The War of 1812 is often forgotten in the string of wars that make up American history.  If people think of it at all it’s largely in thinking about the White House being set on fire by the British.  But some of the fiercest fighting took place on the shores of Lake Ontario at  Fort Niagara.   The strategic nature of the fort resulted in battles to control it in the French and Indian War, then the Revolutionary War, and finally the War of 1812.  War was officially declared on June 18, 1812.  It would reach Fort Niagara soon enough.

A young woman named Betsy Doyle and her four children followed Betsy’s husband Andrew across the Niagara River to Fort Niagara in 1810, where she served as either a nurse or a laundress.  Andrew served in the American Army, and for two years they lived in relative peace.  But in October 1812 Andrew was captured by the British at the Battle of Queenstown.  He would never see Betsy again.  As a Canadian, Andrew was considered a traitor and was shipped off to England to spend the next three years in prison.  Betsy and her four children remained at Fort Niagara.

On November 21, 1812 Fort Niagara came under fire from the British in a battle that would make Betsy Doyle famous, but not infamous.  The American Army would fire hot shot at the British.  Hot shot was cannonballs and grape shot that was heated red hot in the coals, loaded quickly into a cannon and shot at ships or the British outpost across the river.  The hot shot was devastating to ships in particular.  But it was very dangerous for the gun crew that was loading it into the cannon as it could easily trigger an explosion that would kill anyone nearby.  One crew was killed just this way on that day.  But Betsy Doyle continued to bring hot shot up, help load the gun and run back to the coals for more.  The commanding officer called Betsy Doyle’s actions that day brave, and she was certainly a hero.

Thirteen months later the British with Native American allies would turn the tables on the Americans, seizing Fort Niagara in a particularly gruesome fashion.  When the Americans refused to surrender, the British commander offered no quarter and gave the order to bayonet them all.  Betsy and her children somehow escaped that day, but December in enemy territory in Upstate New York almost guaranteed that they wouldn’t survive long.  But somehow they did, walking over 300 miles in the bitter New York winter to Albany.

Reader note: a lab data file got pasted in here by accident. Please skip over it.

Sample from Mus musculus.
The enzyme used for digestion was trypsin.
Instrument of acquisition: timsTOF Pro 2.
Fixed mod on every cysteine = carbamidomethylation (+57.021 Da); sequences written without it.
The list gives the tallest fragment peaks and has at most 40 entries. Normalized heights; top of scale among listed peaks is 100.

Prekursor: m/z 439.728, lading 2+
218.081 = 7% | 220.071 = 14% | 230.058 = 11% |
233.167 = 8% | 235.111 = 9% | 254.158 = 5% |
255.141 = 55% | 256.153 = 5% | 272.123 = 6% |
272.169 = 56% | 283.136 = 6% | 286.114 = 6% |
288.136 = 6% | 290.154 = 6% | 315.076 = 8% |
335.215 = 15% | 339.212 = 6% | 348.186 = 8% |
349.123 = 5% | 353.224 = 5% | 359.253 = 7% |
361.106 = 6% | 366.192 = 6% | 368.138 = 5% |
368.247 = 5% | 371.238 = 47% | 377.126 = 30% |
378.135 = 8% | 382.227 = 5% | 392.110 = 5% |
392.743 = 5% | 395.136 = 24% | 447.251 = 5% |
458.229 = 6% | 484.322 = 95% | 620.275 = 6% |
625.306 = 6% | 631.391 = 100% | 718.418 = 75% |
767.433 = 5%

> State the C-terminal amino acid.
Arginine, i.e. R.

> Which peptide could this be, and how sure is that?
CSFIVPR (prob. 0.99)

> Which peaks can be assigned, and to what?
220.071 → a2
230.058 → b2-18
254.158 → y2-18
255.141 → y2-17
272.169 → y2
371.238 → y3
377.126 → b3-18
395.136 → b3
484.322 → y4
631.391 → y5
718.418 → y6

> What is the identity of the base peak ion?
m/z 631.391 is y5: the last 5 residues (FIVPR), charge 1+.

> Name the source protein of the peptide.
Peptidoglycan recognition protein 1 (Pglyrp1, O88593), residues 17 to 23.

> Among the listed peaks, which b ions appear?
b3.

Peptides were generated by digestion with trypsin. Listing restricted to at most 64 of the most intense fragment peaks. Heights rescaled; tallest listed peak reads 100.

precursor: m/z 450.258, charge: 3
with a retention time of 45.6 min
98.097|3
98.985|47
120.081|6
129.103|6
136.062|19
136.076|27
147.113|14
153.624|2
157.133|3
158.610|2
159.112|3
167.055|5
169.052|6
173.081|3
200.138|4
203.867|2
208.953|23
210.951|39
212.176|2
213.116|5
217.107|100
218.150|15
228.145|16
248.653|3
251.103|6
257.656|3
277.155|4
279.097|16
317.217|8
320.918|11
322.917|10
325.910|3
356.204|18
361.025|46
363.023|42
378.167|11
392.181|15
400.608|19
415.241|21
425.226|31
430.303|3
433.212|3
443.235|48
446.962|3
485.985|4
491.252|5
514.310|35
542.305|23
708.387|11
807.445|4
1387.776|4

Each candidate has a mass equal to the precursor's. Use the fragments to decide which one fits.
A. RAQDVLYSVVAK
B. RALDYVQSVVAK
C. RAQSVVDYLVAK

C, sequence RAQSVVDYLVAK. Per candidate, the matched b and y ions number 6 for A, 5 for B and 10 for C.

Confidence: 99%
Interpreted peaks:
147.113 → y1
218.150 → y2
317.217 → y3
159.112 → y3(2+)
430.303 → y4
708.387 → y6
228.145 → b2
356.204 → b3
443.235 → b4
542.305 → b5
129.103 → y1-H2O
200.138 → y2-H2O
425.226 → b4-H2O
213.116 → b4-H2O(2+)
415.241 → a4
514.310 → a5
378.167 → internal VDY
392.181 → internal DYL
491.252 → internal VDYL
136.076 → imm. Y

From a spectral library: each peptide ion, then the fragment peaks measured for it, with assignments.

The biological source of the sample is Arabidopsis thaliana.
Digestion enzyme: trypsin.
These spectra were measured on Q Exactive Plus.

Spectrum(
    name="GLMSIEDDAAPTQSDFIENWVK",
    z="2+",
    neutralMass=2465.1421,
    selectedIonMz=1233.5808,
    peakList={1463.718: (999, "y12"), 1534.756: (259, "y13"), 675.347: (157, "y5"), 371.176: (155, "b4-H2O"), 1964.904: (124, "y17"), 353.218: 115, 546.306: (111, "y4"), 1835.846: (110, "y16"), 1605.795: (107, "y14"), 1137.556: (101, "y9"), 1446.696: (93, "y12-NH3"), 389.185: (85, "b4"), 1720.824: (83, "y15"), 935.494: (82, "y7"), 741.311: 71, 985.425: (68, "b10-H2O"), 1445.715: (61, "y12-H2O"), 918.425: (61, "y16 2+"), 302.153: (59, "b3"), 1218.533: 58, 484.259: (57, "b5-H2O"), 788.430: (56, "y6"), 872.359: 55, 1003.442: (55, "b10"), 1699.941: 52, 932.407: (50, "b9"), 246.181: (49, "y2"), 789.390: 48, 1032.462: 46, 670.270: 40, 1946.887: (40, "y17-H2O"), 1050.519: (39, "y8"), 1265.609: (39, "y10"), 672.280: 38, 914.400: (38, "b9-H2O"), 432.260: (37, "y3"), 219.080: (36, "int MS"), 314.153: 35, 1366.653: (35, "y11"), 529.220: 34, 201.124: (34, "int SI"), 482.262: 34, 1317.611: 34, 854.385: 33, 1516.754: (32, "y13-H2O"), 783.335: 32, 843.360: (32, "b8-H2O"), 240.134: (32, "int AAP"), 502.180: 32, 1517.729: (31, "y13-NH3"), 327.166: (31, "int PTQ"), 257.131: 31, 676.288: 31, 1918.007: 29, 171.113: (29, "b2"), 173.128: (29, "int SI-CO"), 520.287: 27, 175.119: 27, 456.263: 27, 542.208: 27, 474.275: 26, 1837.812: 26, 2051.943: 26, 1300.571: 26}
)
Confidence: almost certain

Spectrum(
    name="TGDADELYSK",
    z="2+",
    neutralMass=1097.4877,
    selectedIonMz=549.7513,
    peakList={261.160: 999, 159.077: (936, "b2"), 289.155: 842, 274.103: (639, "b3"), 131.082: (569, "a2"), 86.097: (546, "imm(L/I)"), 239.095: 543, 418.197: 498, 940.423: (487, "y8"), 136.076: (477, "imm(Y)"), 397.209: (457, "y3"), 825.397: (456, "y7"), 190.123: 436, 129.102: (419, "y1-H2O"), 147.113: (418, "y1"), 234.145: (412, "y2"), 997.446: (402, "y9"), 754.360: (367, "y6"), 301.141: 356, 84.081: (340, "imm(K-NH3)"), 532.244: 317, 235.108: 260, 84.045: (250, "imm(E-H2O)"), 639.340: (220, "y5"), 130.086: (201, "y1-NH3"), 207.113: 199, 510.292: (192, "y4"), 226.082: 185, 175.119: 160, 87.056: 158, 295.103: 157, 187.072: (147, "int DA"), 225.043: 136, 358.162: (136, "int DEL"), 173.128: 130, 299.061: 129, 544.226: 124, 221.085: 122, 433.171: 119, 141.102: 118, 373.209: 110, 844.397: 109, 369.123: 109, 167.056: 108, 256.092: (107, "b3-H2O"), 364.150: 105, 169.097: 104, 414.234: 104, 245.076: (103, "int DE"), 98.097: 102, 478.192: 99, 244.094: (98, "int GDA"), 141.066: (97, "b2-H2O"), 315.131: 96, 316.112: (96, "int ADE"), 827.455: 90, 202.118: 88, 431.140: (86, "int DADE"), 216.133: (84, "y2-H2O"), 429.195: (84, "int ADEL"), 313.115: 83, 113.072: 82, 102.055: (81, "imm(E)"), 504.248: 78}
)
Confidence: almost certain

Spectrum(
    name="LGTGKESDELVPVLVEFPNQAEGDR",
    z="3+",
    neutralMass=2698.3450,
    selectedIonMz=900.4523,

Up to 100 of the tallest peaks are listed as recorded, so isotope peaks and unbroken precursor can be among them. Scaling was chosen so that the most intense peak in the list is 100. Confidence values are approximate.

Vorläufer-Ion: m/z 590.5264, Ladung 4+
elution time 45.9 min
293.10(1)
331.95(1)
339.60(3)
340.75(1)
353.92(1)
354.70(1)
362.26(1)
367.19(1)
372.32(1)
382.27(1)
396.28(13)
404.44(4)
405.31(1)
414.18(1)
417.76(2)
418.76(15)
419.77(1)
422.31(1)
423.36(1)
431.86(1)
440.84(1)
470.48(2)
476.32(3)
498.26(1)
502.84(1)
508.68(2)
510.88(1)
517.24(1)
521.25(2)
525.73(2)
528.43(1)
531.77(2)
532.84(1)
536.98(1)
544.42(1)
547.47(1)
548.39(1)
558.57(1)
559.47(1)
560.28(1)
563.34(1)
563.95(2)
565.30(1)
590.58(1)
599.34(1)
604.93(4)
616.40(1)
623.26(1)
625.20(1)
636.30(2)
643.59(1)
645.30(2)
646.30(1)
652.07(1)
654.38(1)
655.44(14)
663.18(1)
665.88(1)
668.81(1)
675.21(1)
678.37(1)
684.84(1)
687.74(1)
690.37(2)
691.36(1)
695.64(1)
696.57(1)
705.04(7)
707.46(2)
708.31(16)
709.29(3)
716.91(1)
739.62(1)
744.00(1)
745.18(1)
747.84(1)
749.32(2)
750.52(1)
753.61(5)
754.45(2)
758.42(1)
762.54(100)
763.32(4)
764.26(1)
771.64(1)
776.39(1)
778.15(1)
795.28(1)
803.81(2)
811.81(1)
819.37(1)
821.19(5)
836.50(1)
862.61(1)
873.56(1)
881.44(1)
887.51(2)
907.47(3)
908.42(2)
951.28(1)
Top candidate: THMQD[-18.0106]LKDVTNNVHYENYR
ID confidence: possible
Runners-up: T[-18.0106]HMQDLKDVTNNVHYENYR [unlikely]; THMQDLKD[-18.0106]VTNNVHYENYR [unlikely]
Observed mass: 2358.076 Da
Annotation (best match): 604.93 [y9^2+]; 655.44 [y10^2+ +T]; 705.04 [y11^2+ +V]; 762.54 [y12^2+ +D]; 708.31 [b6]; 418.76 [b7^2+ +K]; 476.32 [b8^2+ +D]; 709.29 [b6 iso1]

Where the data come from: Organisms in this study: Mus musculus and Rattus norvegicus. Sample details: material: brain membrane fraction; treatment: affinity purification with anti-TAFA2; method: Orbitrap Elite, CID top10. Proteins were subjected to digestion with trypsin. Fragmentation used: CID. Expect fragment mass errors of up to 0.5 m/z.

Betsy was never paid for her heroism a Fort Niagara, and would die six years later.  I’ve wondered where her gravestone is, as I’d like to pay her a visit.  For all of her courage on November 21, 1812 and the four month walk across New York State to keep her four children alive, there isn’t enough recognition of Betsy Doyle.  The tablet that honors her isn’t prominently displayed at Fort Niagara, it’s on the top floor of the French Castle, near where she fought alongside American men on that day in 1812.  It might be hidden because they got her name wrong and called her Fanny Doyle instead of Betsy.  It’s unfortunate that someone hasn’t given her a proper tribute.  You can find her story if you search for it, but she’s largely lost to history.  Her husband Andrew came back to the United States but never found her and married someone else the same year that Betsy died.  Her story is tragic and heroic all at once.